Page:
Towards green and equitable livestock development in India

Nilkanth Mama

What do livestock keepers have to say about the future of livestock keeping? At an upcoming seminar in Hyderabad, Nilkanth Mama, leader of thousands of Kuruba shepherds will report about his experiences at the Third Multi-stakeholder Platform towards sustainable livestock sector development that was held in Nairobi in January.

LPP and its partners will organise a Seminar entitled “Towards green and equitable livestock development” in Hyderabad on 13th April. The programme will also include presentations of the exciting results of the Ark-project which indicate that one of the main benefits of keeping indigenous breeds is that their products have a higher nutrient content than those of stall-fed animals. And many other interesting presentations, as well as space for discussion!


About ikrweb

I'm a researcher, writer and activist passionately believing in animal cultures rather than animal industries. Since about 20 years I have been making my home among the Raika, the traditional camel and sheep herders of Rajasthan in India, and observed how their life has been changing... how economic development, forest policies, population growth and other factors are impacting their traditional way of life. With the help of my colleagues from Lokhit Pashu-Palak Sansthan ( and League for Pastoral Peoples and Endogenous Livestock Development ( I have been trying to support them in their struggle for cultural and economic survival. On this blog I would like to chronicle some of these efforts.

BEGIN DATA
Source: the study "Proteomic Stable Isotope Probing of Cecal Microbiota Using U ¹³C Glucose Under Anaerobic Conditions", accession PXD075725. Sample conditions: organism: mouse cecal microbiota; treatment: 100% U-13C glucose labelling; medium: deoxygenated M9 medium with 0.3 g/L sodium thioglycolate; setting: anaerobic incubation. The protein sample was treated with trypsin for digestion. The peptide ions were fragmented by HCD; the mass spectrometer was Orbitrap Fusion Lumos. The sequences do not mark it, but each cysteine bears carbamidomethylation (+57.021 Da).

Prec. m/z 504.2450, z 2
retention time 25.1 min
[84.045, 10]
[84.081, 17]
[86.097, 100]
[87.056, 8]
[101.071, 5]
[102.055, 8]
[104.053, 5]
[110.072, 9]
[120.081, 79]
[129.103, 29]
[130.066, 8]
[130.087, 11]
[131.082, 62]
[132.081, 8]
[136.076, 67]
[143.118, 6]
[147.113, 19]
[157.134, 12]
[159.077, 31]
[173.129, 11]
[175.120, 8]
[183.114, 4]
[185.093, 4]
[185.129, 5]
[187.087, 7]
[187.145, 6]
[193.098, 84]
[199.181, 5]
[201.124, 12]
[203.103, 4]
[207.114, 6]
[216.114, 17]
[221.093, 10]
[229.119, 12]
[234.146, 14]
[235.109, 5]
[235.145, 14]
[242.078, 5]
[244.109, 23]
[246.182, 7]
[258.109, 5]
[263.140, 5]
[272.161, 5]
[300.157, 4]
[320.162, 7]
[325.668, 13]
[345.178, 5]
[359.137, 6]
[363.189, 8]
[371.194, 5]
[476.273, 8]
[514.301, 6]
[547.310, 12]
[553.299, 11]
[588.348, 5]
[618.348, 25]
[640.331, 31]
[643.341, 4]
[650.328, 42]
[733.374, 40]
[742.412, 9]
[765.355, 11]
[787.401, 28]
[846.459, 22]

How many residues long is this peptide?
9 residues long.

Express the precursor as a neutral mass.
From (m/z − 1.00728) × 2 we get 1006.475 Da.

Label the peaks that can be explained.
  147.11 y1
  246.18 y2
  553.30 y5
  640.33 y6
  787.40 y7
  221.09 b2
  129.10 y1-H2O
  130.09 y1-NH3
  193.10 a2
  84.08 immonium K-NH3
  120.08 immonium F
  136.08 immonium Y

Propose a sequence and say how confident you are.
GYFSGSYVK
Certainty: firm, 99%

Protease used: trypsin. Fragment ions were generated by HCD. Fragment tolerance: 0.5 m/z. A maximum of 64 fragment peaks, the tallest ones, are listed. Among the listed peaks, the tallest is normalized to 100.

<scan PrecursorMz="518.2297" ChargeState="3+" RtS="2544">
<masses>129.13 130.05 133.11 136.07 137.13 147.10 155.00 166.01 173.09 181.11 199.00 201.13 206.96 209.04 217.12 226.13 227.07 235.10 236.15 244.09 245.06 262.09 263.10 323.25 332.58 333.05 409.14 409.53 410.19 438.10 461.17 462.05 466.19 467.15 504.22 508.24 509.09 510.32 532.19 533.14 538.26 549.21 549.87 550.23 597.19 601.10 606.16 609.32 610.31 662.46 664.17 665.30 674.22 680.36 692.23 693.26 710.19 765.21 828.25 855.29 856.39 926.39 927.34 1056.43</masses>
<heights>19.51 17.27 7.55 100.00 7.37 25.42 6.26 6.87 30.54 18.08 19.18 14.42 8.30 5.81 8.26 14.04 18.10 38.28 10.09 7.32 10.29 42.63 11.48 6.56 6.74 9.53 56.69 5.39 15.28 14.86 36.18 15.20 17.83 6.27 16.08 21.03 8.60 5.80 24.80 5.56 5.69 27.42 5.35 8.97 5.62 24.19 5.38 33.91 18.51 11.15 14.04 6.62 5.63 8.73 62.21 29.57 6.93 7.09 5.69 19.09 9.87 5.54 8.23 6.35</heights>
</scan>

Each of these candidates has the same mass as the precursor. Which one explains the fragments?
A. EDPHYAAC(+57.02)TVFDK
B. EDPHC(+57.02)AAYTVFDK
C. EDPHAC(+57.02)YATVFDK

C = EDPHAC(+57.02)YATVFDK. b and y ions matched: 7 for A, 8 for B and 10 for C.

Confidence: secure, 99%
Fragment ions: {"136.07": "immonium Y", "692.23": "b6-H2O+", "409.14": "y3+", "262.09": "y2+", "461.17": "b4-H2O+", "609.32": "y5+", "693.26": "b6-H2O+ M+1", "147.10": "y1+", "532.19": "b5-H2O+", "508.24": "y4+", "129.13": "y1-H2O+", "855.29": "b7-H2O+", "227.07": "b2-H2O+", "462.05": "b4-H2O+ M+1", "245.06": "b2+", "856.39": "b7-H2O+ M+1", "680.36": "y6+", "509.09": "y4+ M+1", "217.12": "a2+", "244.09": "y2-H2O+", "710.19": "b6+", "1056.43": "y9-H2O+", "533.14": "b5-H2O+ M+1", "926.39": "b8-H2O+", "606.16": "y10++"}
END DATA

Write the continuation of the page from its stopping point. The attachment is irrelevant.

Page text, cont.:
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3 Responses to Towards green and equitable livestock development in India

  1. raziqkakar says:

    Small scaled livestock keepers, pastoralists and livestock keepers are playing very important role in sustainable use of natural resources, conservation of nature and production of safe food but they are always neglected at policy context both at national and international levels. Such livestock keepers are pure and strong in their ecosystem friendly production systems but very poor with their voice and influence. They have seldom representation at legislative levels and have no influence in policies. That is why, they are in trouble. We should support and help them to make their voice strong and stronger.

    • ikrweb says:

      Dear Raziq,
      thanks for your support. Yes, the main problem of pastoralists and other traditional keepers is their lack of an organised voice in policy-making. Also that they are not involved in developing research agendas, so that crucial issues dont get addressed, while a lot of research remains meaningless. For instance, so much research has been done on the camel, but who has looked into developing small cooling units that would enable pastoralists to chill their milk on site and start marketing?

      • raziqkakar says:

        Yes, small scaled livestock keepers and pastoralists are void of representation, and neglected by policy makers. Research is not articulated on issues of their interests. Otherwise their way of livestock production is safe, biological and beauty to landscape.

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